Here’s The Truth About The Labor Shortage

Here’s The Truth About The Labor Shortage

- in Politics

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(CNN)There are countervailing storylines that complicate the pandemic recovery. Millions of Americans remain unemployed while companies big and small are reporting extreme difficulty in finding workers.

That’s prompted a push by Republican governors — 22 so far — to reject the $300-per-week unemployment benefits that were included in the Democrats’ Covid relief bill this past March.

The pandemic benefits run out in September anyway, so these states are turning down money the federal government has already approved, cutting off money earmarked for more nearly 2 million out-of-work Americans.

    The idea is that, with the economy reopening thanks to the vaccines, the boosted checks might be keeping workers on the sidelines — and taking them away will essentially force them back into the job market. That would help smaller businesses that are not as well equipped as larger companies to draw workers with higher pay or other perks.

      There’s something of a Rorschach test here. You can look at the plight of business owners and think the government should cut support that’s making it hard for them to hire. Or you can look at a person whose wages are normally low enough that $300 per week is enough to keep them out of the labor force and think maybe businesses should raise pay.

        I went to Anneken Tappe, the senior writer at CNN Business who covers the US economy, to get her thoughts on the labor shortage and what’s behind it. Our conversation was conducted by email.

        Is there a labor shortage?

          WHAT MATTERS: Republican governors are rejecting expanded federal unemployment benefits for their citizens because they say there is a labor shortage; restaurants can’t open, goes the storyline, because workers would rather collect unemployment and not work. What’s really happening?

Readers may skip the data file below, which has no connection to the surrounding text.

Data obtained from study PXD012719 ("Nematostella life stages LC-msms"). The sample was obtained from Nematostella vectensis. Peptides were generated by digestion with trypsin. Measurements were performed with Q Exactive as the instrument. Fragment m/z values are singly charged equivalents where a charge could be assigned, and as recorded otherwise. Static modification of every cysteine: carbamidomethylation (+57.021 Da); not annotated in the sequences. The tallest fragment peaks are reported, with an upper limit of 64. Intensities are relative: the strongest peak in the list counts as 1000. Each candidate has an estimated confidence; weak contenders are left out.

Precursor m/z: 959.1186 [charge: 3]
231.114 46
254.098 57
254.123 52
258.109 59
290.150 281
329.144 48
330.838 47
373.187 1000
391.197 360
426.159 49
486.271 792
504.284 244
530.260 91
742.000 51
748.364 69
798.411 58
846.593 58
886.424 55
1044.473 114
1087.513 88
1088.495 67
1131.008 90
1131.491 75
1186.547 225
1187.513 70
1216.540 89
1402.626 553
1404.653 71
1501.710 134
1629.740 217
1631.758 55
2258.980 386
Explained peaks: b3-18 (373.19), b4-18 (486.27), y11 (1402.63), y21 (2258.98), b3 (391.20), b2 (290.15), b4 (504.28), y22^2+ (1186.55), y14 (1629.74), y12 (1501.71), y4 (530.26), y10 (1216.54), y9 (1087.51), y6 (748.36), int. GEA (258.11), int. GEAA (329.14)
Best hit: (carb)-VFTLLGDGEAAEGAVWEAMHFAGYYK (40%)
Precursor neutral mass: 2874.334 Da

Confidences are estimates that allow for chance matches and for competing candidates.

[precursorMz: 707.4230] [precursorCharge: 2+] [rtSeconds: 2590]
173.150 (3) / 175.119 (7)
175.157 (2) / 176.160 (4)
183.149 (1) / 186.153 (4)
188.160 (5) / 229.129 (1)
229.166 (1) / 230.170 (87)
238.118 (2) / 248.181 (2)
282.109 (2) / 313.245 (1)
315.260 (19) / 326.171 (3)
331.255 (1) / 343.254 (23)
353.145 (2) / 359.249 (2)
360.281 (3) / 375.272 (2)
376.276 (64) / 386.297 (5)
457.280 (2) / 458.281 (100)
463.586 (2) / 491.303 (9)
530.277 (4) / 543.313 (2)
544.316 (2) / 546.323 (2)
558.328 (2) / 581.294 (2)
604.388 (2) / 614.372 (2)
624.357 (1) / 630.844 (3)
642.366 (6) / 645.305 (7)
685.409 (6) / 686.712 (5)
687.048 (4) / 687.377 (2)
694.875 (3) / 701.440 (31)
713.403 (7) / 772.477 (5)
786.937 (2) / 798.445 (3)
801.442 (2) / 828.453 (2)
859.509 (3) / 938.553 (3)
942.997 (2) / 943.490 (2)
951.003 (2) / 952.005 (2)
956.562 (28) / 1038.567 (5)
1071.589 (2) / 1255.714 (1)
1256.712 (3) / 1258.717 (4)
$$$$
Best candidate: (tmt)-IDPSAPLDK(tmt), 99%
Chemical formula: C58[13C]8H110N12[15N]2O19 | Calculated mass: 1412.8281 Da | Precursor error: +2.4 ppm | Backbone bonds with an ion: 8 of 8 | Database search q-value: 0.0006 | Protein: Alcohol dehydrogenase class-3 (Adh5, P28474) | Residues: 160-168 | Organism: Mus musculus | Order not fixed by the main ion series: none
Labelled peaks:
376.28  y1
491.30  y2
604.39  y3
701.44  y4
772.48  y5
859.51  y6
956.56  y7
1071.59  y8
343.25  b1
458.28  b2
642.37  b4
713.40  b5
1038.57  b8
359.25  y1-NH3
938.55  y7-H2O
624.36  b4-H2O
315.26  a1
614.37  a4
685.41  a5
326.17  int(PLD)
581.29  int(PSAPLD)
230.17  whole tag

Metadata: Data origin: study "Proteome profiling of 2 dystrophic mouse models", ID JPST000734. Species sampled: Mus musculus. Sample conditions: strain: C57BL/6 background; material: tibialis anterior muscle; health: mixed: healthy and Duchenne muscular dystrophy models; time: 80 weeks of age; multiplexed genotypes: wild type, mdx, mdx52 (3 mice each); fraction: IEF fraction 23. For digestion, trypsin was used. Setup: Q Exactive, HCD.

TAPPE: America’s labor market is in a weird spot. On the one hand, some employers just can’t find workers to stem rising demand for goods and services. Meanwhile, millions of people remain unemployed or out of the labor market (which means they aren’t actively looking for work). As of April, America was still down 8.2 million jobs compared to February 2020.

          So what gives?

          Millions of American workers still need the enhanced unemployment assistance, which provides an additional $300 per week. It is earmarked to end in September. Research from Bank of America recently found that the pandemic-era benefits indeed do keep people from looking for work — but only if people made less than $32,000 per year before, which is less than half the national median income. For these low-income workers, it makes sense not to work but to collect benefits, while for higher-income earners it doesn’t.

          But income might only be one part of the puzzle. Workers still have to weigh health risks and care obligations against a return to work.

          Who is having trouble finding workers?

          WHAT MATTERS: Which industries are hardest hit? And how is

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